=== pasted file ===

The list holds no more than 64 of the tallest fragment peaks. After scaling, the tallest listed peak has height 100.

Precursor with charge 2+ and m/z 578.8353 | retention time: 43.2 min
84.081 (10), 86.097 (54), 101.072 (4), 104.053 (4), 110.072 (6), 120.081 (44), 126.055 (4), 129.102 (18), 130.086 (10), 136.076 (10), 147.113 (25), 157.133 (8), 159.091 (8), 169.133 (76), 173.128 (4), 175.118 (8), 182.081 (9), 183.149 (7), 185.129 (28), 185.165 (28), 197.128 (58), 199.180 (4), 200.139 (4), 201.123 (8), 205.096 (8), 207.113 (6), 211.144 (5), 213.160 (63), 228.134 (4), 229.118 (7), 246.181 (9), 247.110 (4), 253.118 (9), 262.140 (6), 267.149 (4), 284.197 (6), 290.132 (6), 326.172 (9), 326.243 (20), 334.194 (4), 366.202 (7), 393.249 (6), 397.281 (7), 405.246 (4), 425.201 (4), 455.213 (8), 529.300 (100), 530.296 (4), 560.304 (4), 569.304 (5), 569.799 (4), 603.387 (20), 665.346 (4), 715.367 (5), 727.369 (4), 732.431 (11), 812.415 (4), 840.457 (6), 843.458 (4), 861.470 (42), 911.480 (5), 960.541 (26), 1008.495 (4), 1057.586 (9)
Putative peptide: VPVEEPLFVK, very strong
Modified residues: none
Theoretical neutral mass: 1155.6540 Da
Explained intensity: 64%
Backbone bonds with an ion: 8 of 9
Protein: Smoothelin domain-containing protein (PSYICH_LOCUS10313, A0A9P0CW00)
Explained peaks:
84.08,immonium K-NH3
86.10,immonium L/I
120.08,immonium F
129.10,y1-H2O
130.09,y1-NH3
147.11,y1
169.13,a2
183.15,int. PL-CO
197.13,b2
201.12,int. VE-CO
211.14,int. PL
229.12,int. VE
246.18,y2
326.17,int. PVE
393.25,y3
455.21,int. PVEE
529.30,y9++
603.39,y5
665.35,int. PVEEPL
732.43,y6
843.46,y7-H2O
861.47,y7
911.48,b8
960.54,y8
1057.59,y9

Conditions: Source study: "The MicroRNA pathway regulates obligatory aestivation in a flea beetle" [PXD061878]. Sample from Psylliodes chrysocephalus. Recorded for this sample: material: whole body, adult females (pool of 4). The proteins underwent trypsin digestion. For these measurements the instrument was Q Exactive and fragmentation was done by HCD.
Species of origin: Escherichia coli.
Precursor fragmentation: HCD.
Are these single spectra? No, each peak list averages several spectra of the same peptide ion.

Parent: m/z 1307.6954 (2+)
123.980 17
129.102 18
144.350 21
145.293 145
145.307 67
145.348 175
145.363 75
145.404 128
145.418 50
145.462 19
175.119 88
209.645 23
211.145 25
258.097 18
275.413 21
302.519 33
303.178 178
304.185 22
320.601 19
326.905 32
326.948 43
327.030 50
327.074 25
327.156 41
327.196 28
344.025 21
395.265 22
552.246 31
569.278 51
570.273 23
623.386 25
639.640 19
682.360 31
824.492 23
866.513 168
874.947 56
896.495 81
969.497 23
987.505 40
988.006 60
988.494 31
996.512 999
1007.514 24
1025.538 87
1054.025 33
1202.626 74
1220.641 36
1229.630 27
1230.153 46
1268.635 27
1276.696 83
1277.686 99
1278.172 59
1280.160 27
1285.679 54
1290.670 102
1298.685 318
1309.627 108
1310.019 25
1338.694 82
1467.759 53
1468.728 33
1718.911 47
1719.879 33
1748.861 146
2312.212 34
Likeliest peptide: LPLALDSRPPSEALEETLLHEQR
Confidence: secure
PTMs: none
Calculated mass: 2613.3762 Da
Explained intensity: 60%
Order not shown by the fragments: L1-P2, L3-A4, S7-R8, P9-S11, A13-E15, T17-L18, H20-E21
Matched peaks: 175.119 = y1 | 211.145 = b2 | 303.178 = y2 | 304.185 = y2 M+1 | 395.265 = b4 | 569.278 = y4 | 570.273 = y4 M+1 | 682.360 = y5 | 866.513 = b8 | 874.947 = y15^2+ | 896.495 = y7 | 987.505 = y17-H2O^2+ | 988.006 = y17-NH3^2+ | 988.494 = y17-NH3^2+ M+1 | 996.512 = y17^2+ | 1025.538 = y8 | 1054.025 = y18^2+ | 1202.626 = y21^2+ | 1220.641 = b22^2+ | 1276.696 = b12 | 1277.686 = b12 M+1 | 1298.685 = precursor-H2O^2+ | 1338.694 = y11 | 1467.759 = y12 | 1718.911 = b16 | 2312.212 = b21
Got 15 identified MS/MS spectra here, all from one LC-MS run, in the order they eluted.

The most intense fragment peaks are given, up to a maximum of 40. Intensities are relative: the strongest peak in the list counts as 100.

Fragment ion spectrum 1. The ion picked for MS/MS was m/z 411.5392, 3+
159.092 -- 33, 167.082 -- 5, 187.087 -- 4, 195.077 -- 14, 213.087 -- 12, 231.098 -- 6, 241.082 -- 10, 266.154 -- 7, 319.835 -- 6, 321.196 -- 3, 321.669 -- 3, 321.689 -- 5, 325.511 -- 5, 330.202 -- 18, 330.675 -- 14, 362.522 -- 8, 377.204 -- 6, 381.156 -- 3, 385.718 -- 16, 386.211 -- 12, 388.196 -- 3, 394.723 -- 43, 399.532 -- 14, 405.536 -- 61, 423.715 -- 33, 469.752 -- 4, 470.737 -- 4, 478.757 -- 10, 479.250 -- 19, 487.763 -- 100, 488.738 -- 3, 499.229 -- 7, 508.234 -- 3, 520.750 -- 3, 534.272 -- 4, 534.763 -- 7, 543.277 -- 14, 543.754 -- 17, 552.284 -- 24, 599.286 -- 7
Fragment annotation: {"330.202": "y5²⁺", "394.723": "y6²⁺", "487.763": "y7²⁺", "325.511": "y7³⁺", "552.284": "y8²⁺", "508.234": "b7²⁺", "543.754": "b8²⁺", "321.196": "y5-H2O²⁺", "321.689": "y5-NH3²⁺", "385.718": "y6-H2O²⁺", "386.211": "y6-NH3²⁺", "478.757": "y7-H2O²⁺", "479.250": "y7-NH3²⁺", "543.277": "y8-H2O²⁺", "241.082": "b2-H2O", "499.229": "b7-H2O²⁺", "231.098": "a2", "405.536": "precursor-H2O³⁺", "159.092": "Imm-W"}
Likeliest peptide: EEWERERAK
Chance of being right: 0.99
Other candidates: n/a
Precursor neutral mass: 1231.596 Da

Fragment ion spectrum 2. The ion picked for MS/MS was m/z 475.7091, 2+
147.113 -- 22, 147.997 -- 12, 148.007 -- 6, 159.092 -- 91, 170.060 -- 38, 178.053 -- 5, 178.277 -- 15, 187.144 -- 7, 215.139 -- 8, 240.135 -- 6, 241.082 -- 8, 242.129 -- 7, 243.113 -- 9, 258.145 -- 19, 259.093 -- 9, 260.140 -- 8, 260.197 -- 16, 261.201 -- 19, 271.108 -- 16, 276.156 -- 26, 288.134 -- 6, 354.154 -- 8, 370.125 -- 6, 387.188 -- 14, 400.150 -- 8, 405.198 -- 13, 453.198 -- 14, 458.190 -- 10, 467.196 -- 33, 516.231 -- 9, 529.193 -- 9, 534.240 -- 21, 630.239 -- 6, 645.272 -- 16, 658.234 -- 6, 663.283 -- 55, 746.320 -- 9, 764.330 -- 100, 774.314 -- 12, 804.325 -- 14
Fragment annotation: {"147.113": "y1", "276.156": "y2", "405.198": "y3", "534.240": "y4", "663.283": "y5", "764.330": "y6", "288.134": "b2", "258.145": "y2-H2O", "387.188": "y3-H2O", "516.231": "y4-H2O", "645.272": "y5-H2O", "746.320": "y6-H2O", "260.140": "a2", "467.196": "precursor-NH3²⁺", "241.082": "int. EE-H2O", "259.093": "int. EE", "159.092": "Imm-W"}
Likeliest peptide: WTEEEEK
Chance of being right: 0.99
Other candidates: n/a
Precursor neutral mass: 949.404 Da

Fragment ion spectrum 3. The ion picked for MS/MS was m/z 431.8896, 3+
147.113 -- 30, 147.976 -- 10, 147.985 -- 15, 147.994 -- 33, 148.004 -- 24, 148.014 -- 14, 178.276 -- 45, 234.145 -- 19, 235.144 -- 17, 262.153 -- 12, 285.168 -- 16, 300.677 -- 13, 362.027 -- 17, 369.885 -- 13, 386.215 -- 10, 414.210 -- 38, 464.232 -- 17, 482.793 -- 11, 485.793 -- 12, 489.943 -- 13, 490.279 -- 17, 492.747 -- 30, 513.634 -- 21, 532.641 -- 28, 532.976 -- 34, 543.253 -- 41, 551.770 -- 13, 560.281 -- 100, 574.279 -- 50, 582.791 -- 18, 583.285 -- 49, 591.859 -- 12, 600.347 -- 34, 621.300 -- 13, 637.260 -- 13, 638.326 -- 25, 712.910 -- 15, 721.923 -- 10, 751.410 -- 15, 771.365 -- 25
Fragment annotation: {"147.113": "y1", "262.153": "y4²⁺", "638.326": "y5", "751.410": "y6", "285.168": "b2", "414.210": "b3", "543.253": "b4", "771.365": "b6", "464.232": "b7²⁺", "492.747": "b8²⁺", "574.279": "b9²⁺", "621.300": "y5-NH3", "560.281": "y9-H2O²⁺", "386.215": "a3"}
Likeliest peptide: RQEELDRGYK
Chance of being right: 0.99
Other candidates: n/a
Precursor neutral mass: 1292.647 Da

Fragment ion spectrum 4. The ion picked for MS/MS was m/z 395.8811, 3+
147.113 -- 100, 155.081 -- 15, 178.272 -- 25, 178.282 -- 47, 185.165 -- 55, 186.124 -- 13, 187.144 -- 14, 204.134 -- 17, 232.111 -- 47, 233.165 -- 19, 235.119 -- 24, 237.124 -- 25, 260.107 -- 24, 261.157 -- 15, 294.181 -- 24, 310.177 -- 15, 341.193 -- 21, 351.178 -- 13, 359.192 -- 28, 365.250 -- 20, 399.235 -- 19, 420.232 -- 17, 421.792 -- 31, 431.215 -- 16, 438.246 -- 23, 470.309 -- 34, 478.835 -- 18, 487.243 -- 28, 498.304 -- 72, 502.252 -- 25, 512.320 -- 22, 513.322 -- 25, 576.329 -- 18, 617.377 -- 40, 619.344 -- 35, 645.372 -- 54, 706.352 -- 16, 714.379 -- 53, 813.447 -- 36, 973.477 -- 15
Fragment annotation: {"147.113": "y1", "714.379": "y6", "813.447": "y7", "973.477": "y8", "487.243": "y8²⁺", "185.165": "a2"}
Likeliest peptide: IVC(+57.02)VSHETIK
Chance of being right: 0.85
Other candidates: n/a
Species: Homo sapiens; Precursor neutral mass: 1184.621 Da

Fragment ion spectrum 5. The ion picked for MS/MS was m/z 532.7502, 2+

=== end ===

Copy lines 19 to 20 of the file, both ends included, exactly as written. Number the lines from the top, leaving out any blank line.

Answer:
197.13,b2
201.12,int. VE-CO